In the authentic settings of the artist’s apartment and the studio we were able to understand the birth of a visual artist using expanded media in the unique situation of Croatia since the 1960s. Gotovac’s case is one of the examples of artistic trajectories behind the Iron Curtain, influenced by politics, social change and personal standings. He was a key member of the Yugoslav neo-avant-garde and exhibited in 1976 for the first time after 15 years of continuous work. He created series of photographs, collages,  a number of experimental films and famous performances. The visit of the artist’s kitchen was an experience of its own – Gotovac’s Yugoslav Merzbau is an original and very personal collage in the space. And when Darko Šimičić pulled out of one of the closets Gotovac’s batman suite made by Zora Gotovac from underwear, we were hooked.
(Pavlína Morganová)

Pluralising Yugoslav Art

By , on 29 April 2019

A constitutive element of the Confrontations sessions are peer seminars at which the members succinctly present their research related to the particular focus of the programme and then respond to questions and comments from the others. The first such seminar was held at the Museum of Contemporary Art in Zagreb and was focused on the uneven terrains of Yugoslav and post-Yugoslav art history, with presentations by Ivana Bago on What is Yugoslav Art?, Asja Mandić on The Centre-Periphery Relations in Socialist Yugoslavia: Multiple Art Histories and Sandra Bradvić on Jugoslovenska dokumenta (Sarajevo, 1984-1989): From ‘off-space’ to ‘big-scale-exhibition’.Much discussion ensued over the relation between Yugoslav art history and that of the individual countries of the former socialist federation, and how to evaluate moves during the post-communist period to assimilate Yugoslav art to a wider East European account. Productive debate was also sparked over how the narrative of Yugoslav art history could be pluralised to include artists and communities who were excluded from the celebrated ‘second line’ traced in canonical accounts from EXAT51 through New Tendencies, Gorgona and the New Art Practice to the post-avant-garde formations of the 1980s.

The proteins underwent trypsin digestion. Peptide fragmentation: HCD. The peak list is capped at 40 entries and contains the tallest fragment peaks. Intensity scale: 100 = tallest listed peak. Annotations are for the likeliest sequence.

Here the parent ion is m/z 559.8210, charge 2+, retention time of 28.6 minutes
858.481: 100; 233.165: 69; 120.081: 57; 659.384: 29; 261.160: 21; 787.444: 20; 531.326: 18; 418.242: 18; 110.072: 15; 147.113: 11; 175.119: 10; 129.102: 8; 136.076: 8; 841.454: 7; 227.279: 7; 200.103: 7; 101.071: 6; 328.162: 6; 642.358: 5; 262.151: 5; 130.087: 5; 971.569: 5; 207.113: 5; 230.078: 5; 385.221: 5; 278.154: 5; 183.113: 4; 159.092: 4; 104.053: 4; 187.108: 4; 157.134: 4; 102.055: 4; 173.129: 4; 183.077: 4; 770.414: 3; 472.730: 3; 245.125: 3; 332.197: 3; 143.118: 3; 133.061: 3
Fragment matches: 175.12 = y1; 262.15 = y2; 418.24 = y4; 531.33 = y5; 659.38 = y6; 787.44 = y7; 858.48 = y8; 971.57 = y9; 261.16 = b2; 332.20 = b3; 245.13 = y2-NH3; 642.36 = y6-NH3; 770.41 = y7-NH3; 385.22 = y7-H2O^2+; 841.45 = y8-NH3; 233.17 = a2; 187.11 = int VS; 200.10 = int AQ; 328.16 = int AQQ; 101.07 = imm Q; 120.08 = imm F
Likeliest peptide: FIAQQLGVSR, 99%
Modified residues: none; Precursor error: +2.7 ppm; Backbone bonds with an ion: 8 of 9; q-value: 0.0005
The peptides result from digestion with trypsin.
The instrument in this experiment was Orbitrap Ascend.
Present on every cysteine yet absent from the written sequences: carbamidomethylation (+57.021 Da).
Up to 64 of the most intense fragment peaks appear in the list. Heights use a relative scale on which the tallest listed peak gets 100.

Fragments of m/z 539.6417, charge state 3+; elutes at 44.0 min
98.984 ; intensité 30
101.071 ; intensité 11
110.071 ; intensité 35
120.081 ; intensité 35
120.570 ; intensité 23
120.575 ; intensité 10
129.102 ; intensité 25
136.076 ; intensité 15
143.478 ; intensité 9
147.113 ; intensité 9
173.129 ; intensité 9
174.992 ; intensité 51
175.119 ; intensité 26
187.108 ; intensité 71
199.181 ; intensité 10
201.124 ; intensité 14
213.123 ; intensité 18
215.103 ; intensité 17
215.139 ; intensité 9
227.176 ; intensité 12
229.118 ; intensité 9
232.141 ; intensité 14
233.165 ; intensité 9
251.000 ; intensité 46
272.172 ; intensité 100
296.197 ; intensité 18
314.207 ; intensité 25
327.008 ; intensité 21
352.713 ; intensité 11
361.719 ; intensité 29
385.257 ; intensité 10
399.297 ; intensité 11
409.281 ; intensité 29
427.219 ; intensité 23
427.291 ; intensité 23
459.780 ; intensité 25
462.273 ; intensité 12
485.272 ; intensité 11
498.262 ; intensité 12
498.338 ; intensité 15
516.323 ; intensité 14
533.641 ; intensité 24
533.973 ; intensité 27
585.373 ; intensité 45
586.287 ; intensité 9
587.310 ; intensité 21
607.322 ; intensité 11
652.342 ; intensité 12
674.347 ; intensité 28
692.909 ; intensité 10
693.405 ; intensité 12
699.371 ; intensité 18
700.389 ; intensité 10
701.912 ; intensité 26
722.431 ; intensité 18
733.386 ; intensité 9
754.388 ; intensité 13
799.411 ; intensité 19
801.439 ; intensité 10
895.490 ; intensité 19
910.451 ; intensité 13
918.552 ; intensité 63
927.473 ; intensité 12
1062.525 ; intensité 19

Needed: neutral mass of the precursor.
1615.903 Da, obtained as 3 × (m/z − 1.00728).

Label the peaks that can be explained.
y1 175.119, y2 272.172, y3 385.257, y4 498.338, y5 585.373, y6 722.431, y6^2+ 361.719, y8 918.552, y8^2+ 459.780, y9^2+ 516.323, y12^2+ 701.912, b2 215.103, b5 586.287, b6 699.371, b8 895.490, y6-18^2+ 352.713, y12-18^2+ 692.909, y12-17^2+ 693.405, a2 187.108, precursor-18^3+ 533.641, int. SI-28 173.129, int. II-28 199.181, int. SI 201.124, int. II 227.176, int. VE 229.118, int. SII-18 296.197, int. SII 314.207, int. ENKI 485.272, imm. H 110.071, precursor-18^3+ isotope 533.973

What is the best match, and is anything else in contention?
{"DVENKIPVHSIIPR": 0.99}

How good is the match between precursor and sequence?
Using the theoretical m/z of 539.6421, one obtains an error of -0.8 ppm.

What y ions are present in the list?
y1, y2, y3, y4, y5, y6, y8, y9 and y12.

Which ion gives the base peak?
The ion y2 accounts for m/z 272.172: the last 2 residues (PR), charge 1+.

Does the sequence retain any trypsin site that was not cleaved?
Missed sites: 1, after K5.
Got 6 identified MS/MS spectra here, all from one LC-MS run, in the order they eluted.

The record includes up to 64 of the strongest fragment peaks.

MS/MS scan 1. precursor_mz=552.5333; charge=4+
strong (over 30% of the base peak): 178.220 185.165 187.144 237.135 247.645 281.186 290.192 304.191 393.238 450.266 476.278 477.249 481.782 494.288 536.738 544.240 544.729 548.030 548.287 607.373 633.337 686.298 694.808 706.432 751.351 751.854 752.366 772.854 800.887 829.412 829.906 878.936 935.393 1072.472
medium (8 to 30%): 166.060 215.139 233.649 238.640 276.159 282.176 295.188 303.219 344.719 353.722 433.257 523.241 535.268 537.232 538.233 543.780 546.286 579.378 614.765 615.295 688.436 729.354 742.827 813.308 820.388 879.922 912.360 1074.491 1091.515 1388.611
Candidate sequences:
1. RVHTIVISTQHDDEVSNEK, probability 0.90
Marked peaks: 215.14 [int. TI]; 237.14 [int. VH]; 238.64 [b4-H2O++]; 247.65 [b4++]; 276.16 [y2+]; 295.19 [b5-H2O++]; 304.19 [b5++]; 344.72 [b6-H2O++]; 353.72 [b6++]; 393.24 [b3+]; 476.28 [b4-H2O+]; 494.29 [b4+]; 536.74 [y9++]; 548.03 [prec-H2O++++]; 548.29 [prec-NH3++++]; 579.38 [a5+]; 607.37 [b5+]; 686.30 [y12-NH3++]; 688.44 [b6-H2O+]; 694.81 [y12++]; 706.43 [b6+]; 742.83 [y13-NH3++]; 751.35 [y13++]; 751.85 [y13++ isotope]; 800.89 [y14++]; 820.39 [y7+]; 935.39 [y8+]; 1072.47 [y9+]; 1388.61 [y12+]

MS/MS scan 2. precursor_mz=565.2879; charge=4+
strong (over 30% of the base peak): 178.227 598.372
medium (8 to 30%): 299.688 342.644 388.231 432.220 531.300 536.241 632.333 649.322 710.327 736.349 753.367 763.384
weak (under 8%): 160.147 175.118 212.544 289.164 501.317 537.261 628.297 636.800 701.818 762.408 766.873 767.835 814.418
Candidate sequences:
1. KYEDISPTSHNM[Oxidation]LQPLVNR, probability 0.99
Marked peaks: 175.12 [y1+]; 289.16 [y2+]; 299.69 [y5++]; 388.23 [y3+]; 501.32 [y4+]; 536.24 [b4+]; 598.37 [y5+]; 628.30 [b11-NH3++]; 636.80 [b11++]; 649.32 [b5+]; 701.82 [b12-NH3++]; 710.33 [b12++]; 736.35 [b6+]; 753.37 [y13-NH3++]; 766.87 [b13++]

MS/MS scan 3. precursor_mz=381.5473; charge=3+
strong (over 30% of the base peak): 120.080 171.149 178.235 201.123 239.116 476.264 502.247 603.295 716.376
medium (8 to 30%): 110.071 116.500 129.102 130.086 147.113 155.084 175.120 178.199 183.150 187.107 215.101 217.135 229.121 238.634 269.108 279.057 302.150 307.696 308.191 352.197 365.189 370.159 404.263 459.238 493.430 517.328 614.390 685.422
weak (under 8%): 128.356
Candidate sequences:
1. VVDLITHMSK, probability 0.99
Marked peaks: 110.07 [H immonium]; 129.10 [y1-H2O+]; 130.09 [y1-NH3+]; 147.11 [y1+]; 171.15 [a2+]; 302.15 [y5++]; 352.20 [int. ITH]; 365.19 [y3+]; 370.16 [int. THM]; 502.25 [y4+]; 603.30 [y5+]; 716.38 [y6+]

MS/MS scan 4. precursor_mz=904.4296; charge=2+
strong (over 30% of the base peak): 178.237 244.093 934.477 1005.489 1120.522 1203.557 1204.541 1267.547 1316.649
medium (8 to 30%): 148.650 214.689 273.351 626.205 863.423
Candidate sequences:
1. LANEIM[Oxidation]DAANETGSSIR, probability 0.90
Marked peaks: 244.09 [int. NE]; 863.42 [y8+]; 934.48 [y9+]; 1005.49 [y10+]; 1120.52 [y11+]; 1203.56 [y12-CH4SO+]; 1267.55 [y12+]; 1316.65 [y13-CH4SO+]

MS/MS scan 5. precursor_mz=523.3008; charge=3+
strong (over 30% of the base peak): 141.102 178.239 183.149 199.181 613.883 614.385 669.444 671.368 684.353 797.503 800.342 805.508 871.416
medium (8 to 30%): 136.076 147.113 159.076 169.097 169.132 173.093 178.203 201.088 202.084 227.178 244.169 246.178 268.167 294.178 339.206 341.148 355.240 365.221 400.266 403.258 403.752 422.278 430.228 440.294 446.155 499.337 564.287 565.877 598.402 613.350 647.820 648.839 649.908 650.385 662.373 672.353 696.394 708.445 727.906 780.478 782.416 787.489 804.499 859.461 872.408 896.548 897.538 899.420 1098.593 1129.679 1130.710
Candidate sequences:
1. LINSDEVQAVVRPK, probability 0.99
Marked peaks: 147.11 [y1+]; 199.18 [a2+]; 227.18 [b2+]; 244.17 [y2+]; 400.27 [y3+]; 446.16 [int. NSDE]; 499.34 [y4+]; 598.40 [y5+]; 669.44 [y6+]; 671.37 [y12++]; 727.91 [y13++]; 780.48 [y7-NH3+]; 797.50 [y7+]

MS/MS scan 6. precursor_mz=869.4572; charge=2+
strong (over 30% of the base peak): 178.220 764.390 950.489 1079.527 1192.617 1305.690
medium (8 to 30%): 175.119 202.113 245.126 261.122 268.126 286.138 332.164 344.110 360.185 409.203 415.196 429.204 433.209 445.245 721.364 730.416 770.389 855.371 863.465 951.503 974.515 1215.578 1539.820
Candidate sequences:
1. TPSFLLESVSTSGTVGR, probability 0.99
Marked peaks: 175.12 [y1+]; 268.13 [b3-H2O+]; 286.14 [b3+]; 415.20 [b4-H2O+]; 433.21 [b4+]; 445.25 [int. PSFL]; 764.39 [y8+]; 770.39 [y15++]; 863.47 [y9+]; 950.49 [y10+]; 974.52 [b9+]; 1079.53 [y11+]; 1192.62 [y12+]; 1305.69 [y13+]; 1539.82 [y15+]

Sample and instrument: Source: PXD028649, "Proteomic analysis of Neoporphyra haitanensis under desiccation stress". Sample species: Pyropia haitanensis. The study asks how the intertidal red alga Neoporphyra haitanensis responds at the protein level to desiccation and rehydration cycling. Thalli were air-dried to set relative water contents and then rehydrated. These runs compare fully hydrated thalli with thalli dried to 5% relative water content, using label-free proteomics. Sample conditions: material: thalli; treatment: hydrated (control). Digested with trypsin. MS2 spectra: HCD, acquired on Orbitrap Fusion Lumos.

(MRF)

No SR in the MSU

By , on 29 April 2019

In light of our discussions, it was extremely instructive to have a tour of the incomparable MSU collection from curator and co-author of the display Tihomir Milovac. He shared his methodology of developing a ‘collection in motion,’ and the intricacies of approaches to abstraction in the oeuvre of EXAT51 artists and the Gorgona group.


He also sympathetically fielded critical observations on particular curatorial / institutional decisions about how to represent the art of socialist times, such as why there is no Socialist Realism on display. The diplomatic response was that the museum takes 1950 as a cut-off point and that the Gallery of Contemporary Art was founded and began collecting only in 1954, so had no interest in acquiring works in this style.